5 strategies for combating WFH-based burnout
As organizations continue to implement work-from-home strategies in response to the global pandemic, many employees are discovering that this option isn’t all they had expected.
The fantasy of an "easy" life -- exercising midday, getting some laundry done during that conference call and even juggling child care responsibilities -- has met with the reality of fractured attention, lack of onsite support resources and longer hours. The result is that, after two months, burnout is on the rise.
Internet jokes about forgetting what day it is abound. But what’s no laughing matter is that too many employees forget even what time it is as they unexpectedly find themselves lulled into working morning, noon and night when home becomes the office. As someone who’s officed out of my home for nearly 30 years (long before it was in vogue), I know how simultaneously seductive and depleting it can be.
For many, burnout is a result of losing the temporal barrier that had previously separated work from home life. When WFW (working from work), there are multiple actions that signal the brain to know that it’s time to transition. Shutting down the computer. Checking out with co-workers. Listening to the news while sitting in traffic during the commute home. In the absence of those signals and that transition, the workday simple continues.
Shutdown rituals can reduce burnout, enhance productivity and make working from home work.
People who can successfully and sustainably work from home understand the necessity of balancing all of the other things they do from home with the work. For many, the key is to develop and religiously observe shutdown rituals that trigger the brain and body to shift gears. Consider these incredibly simple strategies as you craft rituals that work for you.
- Close the door. Many who are working from home are doing so from dens and dining-room tables. But, if you’re fortunate enough to have a separate space, when day is done, simply closing the door can be a powerful message that it’s time to move on. Not only that, the closed door is a literal barrier and a reminder of your intention when you’re tempted to dip back into work.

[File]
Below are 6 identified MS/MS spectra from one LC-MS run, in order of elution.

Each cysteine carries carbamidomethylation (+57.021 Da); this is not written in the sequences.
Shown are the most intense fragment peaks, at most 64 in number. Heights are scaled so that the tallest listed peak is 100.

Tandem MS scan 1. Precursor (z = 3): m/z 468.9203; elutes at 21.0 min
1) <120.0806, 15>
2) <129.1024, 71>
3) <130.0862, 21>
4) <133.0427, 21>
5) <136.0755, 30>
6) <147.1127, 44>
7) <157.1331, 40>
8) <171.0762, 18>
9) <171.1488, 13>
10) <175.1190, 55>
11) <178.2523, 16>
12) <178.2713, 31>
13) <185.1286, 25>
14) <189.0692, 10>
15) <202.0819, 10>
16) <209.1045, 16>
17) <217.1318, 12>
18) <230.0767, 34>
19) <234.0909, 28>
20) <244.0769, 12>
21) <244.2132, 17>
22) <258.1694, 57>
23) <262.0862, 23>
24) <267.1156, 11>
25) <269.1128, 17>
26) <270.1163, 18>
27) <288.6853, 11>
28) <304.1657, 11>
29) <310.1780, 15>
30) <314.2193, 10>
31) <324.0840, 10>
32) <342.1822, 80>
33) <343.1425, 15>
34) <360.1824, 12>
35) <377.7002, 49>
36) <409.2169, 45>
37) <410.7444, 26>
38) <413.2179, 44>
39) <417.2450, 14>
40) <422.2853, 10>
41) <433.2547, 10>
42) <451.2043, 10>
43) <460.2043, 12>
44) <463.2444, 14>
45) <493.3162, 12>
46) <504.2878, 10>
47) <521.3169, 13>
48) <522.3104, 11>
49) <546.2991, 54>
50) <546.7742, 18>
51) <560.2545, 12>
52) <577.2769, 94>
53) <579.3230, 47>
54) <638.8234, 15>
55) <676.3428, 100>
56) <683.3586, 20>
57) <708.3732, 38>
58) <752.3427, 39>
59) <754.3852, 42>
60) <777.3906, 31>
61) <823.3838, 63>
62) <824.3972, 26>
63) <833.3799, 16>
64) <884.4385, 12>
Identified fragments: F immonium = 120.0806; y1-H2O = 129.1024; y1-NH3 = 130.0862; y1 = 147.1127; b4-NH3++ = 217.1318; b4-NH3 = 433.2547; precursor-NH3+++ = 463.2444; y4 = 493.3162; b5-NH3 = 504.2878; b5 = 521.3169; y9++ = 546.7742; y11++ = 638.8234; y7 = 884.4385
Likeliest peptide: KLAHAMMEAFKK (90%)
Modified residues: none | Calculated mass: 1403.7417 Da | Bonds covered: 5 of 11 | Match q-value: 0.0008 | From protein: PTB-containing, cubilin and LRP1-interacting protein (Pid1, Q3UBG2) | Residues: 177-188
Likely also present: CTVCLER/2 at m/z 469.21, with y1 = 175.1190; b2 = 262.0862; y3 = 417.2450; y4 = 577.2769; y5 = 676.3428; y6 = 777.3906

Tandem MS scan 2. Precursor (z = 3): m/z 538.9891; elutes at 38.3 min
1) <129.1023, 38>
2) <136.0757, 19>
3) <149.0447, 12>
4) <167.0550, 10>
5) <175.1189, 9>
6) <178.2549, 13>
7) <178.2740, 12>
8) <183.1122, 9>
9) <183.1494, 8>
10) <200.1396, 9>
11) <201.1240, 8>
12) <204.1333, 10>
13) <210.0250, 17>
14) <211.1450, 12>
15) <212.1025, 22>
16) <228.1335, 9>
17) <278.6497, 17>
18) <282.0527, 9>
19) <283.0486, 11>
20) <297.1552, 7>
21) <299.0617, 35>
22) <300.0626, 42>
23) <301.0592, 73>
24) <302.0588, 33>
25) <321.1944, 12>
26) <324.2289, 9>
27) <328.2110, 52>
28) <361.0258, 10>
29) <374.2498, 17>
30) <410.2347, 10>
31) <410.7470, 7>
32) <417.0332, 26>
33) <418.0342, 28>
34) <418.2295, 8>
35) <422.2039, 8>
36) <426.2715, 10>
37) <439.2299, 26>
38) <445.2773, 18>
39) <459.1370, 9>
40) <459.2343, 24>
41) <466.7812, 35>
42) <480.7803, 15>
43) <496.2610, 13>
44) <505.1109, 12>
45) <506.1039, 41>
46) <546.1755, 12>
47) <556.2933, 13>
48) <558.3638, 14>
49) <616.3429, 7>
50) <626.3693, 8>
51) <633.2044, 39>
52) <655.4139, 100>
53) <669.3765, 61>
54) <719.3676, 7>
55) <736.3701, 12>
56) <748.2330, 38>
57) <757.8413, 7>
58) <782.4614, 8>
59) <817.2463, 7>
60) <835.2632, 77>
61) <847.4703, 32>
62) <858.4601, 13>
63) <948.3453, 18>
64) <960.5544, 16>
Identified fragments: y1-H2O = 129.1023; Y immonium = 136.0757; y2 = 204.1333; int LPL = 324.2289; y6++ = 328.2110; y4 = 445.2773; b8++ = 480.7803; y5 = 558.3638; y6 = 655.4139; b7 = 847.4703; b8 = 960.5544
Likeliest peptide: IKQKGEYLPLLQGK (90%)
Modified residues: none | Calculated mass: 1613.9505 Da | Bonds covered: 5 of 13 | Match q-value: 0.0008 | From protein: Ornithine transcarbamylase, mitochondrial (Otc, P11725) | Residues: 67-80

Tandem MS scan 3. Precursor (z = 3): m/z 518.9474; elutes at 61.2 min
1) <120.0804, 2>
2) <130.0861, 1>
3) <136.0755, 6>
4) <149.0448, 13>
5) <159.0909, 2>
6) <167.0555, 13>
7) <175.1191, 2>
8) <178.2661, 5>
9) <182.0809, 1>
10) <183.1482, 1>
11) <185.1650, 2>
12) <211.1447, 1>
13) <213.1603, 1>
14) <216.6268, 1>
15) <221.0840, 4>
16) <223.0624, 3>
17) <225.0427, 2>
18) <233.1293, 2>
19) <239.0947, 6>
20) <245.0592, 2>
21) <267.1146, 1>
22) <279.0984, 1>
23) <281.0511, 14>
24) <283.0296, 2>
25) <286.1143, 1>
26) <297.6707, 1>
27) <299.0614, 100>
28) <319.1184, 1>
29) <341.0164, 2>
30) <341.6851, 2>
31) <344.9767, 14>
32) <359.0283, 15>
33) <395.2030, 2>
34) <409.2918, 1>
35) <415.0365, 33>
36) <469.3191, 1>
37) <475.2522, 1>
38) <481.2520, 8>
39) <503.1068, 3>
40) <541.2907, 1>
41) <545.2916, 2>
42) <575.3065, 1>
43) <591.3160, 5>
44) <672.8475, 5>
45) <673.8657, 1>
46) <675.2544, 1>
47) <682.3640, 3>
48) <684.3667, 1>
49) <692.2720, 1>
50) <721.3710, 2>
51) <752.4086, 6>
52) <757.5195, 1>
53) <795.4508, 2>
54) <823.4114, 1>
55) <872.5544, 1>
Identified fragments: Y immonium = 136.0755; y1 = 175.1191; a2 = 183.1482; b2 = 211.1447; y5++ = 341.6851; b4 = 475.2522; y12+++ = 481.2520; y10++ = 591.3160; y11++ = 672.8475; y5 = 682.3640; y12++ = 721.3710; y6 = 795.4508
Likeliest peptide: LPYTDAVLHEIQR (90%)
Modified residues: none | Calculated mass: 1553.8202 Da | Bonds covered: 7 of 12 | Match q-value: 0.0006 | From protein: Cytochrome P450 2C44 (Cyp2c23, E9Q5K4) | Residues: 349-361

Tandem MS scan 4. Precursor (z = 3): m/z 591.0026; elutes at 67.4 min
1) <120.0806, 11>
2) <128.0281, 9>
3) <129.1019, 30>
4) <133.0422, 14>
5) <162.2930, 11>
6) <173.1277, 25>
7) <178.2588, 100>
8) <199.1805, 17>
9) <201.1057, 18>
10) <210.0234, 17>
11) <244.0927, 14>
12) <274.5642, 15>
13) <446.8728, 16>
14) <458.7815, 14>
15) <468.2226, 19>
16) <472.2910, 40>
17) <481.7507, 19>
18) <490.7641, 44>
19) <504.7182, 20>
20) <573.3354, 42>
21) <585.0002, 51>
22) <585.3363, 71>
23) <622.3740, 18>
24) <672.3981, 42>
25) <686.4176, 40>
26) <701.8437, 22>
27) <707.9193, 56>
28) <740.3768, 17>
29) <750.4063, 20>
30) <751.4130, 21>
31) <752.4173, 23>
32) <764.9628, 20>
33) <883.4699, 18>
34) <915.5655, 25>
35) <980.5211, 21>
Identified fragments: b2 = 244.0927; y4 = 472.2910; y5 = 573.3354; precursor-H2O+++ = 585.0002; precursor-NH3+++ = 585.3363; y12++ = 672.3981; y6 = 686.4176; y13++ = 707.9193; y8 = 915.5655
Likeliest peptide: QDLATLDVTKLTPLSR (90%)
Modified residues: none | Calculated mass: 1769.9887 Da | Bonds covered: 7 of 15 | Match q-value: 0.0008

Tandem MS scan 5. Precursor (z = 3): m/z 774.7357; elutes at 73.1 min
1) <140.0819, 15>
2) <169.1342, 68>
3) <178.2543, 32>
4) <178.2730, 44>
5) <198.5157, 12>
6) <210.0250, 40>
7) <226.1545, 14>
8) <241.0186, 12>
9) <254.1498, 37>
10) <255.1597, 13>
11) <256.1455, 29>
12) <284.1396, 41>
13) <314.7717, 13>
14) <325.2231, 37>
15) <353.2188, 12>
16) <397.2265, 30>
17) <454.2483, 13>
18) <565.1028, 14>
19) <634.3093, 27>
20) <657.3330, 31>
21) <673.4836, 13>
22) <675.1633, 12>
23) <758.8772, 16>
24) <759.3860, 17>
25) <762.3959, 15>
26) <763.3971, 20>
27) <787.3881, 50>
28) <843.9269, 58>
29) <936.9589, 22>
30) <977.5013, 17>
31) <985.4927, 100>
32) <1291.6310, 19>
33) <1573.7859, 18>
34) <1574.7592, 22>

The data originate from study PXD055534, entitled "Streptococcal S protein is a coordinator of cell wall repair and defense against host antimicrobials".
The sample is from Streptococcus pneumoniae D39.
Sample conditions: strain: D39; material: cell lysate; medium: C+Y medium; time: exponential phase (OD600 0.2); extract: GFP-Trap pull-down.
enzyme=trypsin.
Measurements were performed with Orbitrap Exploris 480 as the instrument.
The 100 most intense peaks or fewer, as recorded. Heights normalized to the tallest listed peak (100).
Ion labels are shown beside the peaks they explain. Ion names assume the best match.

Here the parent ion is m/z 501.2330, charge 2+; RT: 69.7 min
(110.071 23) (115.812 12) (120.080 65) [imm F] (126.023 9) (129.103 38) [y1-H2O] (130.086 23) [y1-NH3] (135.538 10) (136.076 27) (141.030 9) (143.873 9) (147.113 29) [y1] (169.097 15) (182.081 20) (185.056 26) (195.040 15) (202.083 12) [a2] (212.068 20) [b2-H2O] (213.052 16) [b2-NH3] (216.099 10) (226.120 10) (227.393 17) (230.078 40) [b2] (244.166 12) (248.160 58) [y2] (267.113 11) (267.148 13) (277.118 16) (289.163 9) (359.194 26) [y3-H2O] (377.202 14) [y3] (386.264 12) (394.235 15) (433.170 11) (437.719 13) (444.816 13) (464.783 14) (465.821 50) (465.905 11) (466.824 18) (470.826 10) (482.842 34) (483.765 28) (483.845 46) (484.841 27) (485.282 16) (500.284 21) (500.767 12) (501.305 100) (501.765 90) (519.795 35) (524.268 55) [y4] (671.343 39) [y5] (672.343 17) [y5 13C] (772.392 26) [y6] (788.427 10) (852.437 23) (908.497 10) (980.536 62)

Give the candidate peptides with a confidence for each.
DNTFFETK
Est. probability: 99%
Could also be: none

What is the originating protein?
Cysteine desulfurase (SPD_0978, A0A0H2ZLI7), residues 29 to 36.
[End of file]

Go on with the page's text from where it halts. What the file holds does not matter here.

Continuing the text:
- Say "goodnight." Trade bidding co-workers adieu on your way to the parking lot for a quick text, IM or email. Share a short message of appreciation for their contributions to your day or reference something you know about how they’ll be spending their evening.
- Capture insights. Reflection has long been acknowledged as an excellent way to bring closure to one’s day; but it also serves as a transitional signal for those working at home. Ask yourself: What did you learn? How did you feel? What will you do differently? What are you grateful for? Journaling your thoughts can be a powerful and satisfying way to wrap up one’s day on a high note and ready yourself to move on.
- Make a plan. Another way to wrap up one day is to begin planning the next. Take a few minutes to review your schedule. Pull together necessary resources. Anticipate challenges and issues. List your to-dos. This clears the conscious mind, freeing up more energy for evening activities while allowing the subconscious to begin working on issues as necessary overnight.
- Phone a friend. Remember those calls you used to make on your commute home, checking in with friends or family members? You don’t need to be on the road to reach out. Not only can it act as a transition; it can also satisfy today’s heightened need for human connection.
Follow the leader
Everyone who’s working from home can benefit from establishing shutdown rituals that trigger the brain and transition the body into a different mode. But this may be even more important for leaders and executives within the organization. Leadership behaviors set the tone and establish expectations for everyone else.
An employee in a technology firm recently shared: “Given all that’s going on in the world -- and in my home -- I’m already hyper-vigilant and on edge. Now my boss is sending emails at all hours of the night and I’ve lost the excuse of not being in the office.”
Leaders are in a powerful position to model the behaviors that can make working from home work. When they make a point to shut their days down, they give permission to employees to do the same, enabling the balance and rejuvenation required to get up and do it all over tomorrow.
Despite increasing pressure over the past decade to offer greater flexibility regarding when and where work gets done, the reality of working from home is beginning to sink in, along with the burnout. Shutdown rituals -- practiced by leaders and employees like -- are one way to ensure that we realize the promise rather than the problems of the WFH lifestyle.
Julie Winkle Giulioni works with organizations worldwide to improve performance through leadership and learning. Named one of Inc. Magazine's top 100 leadership speakers, Giulioni is the co-author of the Amazon and Washington Post bestseller "Help Them Grow or Watch Them Go: Career Conversations Organizations Need and Employees Want," You can learn more about her speaking, training and blog at JulieWinkleGiulioni.com.